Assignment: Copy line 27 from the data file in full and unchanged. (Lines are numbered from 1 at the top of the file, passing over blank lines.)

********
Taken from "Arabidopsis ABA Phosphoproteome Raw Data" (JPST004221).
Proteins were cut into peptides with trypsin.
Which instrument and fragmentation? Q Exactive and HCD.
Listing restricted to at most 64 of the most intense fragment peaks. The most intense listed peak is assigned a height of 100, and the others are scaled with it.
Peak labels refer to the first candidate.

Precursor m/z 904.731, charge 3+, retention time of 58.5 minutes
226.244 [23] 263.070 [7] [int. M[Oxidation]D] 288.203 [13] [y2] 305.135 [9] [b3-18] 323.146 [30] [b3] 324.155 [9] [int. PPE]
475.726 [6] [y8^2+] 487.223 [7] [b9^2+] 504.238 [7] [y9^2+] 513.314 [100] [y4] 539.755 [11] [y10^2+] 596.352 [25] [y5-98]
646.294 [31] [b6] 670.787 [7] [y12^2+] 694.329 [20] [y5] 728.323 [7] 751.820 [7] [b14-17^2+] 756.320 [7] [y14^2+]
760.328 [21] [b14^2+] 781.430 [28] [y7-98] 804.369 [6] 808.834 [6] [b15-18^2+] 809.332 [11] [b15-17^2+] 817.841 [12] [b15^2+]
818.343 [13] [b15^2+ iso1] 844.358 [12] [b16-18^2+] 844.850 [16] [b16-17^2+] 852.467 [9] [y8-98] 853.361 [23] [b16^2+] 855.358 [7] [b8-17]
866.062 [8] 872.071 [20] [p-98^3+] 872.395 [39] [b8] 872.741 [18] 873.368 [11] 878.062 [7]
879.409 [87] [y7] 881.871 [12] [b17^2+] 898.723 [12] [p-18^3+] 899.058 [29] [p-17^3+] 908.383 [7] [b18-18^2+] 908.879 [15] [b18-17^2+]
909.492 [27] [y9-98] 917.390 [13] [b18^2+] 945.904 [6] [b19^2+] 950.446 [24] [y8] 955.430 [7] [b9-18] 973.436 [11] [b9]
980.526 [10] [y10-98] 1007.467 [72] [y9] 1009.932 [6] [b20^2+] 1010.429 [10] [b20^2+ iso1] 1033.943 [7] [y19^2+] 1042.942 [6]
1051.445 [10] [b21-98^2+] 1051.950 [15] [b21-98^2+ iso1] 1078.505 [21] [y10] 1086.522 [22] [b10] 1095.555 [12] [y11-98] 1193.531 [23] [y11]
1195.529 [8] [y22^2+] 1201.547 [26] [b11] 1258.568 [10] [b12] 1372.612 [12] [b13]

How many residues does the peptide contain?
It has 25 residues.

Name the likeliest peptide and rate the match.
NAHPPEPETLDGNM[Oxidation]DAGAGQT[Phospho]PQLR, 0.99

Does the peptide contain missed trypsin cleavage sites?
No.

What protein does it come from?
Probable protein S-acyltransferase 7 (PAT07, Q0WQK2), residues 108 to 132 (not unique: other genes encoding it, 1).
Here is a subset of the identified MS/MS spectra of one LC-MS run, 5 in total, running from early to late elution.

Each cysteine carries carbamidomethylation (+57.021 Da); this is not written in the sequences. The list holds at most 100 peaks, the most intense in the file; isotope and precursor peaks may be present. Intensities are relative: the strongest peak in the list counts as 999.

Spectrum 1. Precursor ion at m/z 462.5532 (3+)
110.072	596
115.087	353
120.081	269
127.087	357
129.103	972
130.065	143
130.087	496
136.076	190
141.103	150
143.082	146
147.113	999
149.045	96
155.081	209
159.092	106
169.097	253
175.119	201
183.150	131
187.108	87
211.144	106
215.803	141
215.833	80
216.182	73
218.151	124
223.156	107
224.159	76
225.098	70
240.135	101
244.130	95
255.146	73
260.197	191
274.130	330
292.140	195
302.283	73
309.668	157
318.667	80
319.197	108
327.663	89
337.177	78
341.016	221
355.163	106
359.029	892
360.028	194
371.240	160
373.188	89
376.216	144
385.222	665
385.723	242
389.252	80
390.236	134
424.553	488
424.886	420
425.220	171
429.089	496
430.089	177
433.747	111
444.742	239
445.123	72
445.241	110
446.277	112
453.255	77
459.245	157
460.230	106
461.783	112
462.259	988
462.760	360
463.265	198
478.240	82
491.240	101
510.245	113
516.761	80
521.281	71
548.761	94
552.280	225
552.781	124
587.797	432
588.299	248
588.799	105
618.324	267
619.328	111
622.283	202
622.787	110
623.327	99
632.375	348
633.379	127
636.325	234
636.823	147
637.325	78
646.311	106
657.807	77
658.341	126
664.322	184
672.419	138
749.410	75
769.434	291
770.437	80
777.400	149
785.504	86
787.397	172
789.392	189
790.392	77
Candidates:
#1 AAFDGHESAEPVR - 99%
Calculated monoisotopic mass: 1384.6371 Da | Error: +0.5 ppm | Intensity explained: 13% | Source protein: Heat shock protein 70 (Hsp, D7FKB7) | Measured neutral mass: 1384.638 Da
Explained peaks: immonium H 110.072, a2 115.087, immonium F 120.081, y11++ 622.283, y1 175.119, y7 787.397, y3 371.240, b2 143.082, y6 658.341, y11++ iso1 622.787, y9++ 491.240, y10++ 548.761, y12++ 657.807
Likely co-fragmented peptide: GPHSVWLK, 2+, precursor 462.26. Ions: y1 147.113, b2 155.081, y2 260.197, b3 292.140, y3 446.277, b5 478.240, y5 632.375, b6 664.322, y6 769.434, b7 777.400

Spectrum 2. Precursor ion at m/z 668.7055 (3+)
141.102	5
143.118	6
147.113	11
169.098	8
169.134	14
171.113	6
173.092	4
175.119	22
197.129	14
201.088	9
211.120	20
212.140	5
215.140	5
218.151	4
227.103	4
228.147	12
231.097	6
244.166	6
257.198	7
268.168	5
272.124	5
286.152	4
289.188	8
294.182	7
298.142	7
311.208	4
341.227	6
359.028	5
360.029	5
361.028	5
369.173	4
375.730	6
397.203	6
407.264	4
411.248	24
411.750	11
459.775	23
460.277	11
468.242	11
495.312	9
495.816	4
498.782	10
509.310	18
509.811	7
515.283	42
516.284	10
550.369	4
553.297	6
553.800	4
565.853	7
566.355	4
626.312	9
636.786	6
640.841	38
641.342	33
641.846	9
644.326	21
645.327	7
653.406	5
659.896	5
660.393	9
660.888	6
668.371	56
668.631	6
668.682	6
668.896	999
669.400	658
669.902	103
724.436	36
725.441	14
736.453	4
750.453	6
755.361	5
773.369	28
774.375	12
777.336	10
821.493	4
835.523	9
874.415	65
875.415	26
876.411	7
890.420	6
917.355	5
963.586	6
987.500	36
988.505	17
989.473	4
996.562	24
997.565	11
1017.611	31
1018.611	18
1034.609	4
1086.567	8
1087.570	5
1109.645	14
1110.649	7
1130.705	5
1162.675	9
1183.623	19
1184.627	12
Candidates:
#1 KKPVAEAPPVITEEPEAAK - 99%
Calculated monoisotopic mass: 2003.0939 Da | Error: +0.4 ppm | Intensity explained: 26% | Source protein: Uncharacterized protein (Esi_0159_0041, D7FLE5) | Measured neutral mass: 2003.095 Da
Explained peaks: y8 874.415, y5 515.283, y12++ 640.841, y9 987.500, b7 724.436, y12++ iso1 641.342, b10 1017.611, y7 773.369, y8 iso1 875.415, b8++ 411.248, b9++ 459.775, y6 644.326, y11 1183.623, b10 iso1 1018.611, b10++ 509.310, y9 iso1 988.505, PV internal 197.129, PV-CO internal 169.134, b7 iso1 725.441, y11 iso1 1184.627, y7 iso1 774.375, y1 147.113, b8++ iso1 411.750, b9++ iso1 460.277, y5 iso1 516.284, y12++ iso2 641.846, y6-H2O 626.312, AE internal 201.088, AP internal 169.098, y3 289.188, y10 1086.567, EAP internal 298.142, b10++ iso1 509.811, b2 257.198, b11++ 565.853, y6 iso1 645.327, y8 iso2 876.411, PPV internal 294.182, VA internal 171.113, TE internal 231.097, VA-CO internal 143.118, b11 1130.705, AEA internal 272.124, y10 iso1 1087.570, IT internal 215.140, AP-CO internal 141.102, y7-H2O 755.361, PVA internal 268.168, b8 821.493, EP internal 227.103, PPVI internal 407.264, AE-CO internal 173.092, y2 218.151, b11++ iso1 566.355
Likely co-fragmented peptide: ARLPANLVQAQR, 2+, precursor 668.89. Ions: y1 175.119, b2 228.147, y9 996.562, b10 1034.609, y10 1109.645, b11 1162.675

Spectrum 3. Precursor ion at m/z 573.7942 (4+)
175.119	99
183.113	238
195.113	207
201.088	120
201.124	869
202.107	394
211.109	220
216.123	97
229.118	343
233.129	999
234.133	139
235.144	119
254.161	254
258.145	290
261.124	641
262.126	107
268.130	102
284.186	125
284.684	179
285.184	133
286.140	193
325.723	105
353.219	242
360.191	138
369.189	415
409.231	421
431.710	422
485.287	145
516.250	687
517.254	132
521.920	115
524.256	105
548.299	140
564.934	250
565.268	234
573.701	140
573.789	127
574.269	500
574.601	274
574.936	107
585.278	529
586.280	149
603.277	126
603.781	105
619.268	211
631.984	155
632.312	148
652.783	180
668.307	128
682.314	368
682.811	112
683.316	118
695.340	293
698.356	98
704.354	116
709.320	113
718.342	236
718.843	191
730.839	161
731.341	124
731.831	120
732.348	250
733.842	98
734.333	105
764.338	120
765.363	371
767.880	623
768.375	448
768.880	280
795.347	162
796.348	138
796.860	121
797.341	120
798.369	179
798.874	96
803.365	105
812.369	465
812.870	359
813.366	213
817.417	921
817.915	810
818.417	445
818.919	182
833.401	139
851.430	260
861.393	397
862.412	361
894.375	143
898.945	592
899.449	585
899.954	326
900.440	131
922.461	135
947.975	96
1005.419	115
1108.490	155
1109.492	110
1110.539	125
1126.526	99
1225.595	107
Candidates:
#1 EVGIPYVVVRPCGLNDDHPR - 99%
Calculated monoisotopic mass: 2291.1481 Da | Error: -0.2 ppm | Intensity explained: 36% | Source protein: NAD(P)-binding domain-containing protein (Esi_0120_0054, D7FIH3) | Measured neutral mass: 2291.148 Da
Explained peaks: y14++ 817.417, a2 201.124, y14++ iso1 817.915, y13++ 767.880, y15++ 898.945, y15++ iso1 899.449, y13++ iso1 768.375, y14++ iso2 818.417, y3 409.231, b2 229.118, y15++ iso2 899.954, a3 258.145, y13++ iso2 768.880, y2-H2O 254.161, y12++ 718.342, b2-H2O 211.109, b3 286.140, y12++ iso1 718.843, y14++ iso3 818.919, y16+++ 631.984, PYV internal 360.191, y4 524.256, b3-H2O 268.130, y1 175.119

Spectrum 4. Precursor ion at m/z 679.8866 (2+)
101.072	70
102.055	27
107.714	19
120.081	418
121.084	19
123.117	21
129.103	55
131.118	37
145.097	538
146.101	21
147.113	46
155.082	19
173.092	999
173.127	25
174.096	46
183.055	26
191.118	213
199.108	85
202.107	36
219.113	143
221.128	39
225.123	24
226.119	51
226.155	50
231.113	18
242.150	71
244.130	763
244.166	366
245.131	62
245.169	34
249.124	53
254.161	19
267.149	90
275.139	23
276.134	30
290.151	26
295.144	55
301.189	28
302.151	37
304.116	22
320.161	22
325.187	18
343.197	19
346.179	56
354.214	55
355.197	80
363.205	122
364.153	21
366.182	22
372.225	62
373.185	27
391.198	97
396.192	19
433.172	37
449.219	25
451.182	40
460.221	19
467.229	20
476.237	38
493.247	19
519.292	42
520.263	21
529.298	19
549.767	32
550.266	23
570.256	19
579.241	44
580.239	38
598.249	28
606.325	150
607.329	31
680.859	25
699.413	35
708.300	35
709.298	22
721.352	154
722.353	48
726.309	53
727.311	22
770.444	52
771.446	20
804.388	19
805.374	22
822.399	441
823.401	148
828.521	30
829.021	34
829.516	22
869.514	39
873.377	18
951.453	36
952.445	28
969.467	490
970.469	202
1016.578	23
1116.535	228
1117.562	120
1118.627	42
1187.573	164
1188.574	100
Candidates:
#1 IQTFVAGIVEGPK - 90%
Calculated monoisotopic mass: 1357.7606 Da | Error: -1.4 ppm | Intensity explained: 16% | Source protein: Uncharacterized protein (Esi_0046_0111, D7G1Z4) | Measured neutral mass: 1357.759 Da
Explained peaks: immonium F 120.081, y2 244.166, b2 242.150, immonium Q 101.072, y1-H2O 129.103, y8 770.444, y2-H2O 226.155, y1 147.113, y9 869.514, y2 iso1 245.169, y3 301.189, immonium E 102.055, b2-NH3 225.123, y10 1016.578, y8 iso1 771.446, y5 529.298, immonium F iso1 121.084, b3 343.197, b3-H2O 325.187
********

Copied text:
Each cysteine carries carbamidomethylation (+57.021 Da); this is not written in the sequences. The list holds at most 100 peaks, the most intense in the file; isotope and precursor peaks may be present. Intensities are relative: the strongest peak in the list counts as 999.